Tuesday, August 17, 2010

Serial Knife Posting 1

Tuhon Gaje and Me in Detroit

Looking a little closer at the difference(s) between the Batangas knife style of Manong Leon “Tito Jun” Saludo and the Kol De Mama Daga/Dagaso-Tirsia knife method from Grand Tuhon Gaje can give deeper insight into both methodologies for the practitioner.


The Pekiti-Tirsia system of Kali has been taught and practiced around the world for more than 30 years. It is in my opinion, one of the first bona-fide systems of Filipino Martial Arts – as opposed to a style. Through the genius of Grand Tuhon Leo T. Gaje Jr., a guy with no previous knowledge or training in weapons-based Arts can start from the very beginning and develop an incredible level of skill as he progresses methodically through the system. The drills and exercises are for the most part cross-transferable between knife, stick, and empty-hands.

Over the years, Pekiti-Tirsia knife techniques have been referenced, augmented, co-opted, pirated, and/or plagiarized by many practitioners from many other styles. In fact, if you study FMA (or even Silat) in the United States, and your training includes the knife – you can be very sure that there is at least some Pekiti-Tirsia there in 90% of the cases.

I began studying Pekiti-Tirsia in 1987 with a second-generation instructor in Michigan, and I learned the same knife techniques that almost everybody else that went through the ‘old school’ curriculum was exposed to. In 1999 when I began to study directly with Grand Tuhon Gaje, we didn’t do much that related to the old curriculum. We focused almost exclusively on the knife – to be specific, we focused on an entirely different approach to blade combat that Tuhon referred to variably as Kol De Mama Daga and Dagaso-Tirsia. Tuhon made it clear that this method could be considered as a “sub-system” within the framework of Pekiti-Tirsia, whereby a student could specialize in a particular weapon if deemed appropriate. I have to assume he deemed it appropriate in our case because it was almost all we studied for the next few years.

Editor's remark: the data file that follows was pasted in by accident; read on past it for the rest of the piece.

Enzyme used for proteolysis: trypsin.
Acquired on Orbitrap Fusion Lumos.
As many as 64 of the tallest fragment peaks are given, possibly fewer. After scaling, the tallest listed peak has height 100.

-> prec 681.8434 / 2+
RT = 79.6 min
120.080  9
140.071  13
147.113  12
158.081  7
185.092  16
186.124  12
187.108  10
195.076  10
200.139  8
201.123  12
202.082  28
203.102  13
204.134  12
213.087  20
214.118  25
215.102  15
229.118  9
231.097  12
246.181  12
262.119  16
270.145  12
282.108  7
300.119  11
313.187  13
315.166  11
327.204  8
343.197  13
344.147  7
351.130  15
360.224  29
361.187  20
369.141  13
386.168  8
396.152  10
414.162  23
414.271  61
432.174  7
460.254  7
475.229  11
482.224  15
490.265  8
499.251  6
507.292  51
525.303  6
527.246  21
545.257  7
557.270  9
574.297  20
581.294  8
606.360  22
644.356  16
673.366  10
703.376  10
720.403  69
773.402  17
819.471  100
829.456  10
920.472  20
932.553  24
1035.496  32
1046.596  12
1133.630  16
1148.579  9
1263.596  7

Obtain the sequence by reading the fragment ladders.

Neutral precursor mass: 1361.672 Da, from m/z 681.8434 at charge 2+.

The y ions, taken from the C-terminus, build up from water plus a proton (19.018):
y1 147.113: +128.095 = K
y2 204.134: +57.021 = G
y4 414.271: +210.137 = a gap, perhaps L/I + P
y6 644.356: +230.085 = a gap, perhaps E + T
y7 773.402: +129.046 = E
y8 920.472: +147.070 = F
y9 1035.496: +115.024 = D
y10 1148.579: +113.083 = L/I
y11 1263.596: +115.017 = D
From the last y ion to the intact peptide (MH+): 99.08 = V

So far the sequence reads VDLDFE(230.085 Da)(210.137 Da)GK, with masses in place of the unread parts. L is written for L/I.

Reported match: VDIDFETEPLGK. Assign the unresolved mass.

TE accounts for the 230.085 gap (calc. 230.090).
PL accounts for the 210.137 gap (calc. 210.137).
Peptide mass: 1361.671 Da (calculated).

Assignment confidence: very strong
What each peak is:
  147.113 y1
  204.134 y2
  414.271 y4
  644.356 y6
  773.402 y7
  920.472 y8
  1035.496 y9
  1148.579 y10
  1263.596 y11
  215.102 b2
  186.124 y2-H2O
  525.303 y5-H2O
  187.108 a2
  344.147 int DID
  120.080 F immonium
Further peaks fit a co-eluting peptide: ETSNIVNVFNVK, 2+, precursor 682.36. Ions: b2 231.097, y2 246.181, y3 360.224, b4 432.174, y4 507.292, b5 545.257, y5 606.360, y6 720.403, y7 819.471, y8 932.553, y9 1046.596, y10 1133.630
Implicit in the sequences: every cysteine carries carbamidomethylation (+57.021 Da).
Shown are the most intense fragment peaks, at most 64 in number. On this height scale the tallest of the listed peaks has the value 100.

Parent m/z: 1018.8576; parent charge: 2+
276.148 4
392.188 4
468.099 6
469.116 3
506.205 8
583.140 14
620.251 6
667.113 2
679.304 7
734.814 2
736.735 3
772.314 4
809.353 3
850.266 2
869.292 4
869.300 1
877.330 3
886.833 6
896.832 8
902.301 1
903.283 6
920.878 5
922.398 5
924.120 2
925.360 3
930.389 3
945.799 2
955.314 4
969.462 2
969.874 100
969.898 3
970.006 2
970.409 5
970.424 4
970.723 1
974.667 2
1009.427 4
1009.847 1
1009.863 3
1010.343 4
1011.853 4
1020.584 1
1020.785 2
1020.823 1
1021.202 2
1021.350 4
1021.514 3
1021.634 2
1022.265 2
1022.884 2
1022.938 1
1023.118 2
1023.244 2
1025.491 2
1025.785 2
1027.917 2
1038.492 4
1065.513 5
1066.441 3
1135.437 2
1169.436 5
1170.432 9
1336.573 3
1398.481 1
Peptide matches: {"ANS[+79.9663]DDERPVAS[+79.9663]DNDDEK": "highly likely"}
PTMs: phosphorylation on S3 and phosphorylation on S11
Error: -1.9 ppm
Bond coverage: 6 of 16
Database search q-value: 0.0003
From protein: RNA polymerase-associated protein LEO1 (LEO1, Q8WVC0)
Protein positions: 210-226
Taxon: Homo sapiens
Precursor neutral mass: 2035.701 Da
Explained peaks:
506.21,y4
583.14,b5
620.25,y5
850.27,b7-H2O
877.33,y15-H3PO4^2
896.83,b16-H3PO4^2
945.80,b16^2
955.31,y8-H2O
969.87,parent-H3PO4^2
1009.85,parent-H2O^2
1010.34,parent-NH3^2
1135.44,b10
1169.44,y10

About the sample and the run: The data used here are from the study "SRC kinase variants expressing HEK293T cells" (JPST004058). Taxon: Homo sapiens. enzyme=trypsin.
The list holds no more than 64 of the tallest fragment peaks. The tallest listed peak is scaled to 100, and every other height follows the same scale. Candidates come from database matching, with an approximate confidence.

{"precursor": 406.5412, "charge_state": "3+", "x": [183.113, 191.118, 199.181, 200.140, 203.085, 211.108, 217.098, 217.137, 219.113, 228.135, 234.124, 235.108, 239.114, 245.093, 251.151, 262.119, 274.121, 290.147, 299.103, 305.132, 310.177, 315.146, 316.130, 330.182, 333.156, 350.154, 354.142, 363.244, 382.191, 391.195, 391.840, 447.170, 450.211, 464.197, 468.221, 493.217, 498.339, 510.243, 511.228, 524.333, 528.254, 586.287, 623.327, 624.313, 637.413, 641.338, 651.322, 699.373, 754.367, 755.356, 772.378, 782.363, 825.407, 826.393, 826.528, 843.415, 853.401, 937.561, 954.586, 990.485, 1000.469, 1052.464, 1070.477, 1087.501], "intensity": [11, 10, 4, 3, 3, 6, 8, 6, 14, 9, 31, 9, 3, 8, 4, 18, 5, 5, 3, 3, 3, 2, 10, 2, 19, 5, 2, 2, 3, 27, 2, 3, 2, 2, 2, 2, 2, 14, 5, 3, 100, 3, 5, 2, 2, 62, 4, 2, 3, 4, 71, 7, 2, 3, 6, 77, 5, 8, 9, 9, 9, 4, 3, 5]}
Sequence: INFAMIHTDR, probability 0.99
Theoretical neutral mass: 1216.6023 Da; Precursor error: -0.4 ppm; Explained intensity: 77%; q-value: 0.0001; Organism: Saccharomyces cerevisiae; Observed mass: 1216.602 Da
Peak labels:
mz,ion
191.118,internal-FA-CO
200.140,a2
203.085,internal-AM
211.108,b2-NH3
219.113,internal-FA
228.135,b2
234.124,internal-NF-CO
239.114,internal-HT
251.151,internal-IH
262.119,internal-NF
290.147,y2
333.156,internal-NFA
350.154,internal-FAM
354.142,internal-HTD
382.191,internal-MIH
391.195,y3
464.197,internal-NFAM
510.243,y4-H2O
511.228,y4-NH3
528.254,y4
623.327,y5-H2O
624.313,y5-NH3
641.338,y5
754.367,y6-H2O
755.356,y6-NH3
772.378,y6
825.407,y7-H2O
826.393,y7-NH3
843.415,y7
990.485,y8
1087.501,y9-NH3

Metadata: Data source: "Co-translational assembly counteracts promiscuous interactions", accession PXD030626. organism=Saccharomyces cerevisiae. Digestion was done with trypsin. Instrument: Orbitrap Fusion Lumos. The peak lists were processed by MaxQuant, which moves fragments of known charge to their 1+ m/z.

The training was much different – much more “alive” than the old school Pekiti knife material – so far beyond the standard “Knife-tapping” exercises. One afternoon we were sitting in Barnes and Nobel drinking coffee following a training session, and Tuhon said to me “You can spend 5 years just learning the knife and you will still not know everything!” In retrospect, I admit that I took that the wrong way. He wasn’t saying that there was so much material that it took 5 years to learn. I realize now that he meant that based on his ‘new’ curriculum, a capable student could devote a lot of time exploring and developing his own expression of the Knife Art.

Pekiti-Tirsia is a living Art. Like it’s Grandmaster, it is not frozen in some period or place in time, but is yet evolving and refining toward the higher levels. If you look at how the Art has developed over the decades, you might say that Tuhon Gaje was attempting to convey a particular “message” through his teachings.

What was the “message” in the old days? What is the “message” today?


PTK D'troit said...

I remember we learned knife and empty hands with Tuhon for like three years before he did baston with us.

Anonymous said...

Do you guys train the hubud drill?

guro jeff davidson said...

You obviously don't know us. I hate doing that drill and I hate watching people do that drill. So that would be a 'no'.